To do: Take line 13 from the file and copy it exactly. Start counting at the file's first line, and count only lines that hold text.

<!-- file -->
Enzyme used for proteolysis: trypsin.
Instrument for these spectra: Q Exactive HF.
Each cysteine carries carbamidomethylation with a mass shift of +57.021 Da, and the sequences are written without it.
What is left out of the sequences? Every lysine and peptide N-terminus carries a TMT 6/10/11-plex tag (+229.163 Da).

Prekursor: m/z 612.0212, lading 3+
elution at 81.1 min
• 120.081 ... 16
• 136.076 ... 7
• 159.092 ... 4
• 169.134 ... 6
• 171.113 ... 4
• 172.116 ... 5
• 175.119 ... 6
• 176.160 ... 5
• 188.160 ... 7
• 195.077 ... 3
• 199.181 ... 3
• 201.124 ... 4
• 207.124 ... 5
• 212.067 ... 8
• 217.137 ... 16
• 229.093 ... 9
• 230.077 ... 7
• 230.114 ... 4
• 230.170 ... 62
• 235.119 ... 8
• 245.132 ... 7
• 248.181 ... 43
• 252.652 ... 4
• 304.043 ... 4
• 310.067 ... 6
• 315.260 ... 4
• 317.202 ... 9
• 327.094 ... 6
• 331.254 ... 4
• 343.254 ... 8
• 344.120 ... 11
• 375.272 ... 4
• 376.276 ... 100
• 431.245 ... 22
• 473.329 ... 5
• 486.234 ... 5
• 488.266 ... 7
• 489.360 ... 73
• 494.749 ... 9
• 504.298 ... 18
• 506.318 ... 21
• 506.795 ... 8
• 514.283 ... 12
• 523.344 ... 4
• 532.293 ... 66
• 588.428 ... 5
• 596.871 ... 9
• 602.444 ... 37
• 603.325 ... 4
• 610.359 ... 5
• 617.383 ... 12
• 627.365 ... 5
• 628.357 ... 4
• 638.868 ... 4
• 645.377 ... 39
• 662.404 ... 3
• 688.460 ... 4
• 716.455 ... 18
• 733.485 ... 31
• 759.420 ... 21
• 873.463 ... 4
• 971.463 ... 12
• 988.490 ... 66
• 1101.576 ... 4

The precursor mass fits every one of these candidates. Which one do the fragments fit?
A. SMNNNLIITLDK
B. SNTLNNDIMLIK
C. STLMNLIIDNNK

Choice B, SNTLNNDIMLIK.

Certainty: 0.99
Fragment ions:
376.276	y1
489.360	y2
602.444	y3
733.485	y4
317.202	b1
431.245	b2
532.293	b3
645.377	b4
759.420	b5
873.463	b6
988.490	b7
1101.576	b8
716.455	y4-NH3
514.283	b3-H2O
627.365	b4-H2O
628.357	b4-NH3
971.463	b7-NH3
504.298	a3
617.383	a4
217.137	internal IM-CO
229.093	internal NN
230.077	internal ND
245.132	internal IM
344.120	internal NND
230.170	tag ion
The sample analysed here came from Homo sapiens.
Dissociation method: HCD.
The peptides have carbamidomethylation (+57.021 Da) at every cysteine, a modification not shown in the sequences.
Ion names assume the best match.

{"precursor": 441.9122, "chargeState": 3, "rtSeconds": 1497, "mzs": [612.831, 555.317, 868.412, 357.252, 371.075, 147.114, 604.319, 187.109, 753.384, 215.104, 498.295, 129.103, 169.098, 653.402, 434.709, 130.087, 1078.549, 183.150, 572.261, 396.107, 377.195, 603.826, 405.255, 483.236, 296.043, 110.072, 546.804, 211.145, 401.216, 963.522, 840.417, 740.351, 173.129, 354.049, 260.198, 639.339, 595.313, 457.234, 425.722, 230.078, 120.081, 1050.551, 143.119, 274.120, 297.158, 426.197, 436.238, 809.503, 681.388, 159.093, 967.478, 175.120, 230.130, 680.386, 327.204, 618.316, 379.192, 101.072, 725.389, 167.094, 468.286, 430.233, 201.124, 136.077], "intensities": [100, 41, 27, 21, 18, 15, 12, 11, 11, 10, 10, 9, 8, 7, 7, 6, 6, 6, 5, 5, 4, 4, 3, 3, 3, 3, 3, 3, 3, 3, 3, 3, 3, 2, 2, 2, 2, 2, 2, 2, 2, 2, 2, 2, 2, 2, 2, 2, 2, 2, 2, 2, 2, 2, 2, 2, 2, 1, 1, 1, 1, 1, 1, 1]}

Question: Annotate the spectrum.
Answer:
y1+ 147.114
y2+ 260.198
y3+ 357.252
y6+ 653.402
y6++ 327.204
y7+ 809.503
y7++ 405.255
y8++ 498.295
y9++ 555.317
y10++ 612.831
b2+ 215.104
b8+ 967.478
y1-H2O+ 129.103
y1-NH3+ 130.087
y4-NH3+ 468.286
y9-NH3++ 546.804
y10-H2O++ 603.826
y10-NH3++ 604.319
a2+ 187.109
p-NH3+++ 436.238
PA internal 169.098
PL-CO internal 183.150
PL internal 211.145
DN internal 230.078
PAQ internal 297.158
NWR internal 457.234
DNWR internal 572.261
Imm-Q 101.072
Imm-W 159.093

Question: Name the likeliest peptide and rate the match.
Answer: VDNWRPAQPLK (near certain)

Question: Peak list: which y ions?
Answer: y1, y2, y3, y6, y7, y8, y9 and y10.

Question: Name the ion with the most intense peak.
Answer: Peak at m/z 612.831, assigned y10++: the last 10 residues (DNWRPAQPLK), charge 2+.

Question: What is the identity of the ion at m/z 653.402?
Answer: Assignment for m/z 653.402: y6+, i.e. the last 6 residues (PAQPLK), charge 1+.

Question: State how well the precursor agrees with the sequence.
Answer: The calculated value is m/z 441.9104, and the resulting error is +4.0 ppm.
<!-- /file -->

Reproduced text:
• 175.119 ... 6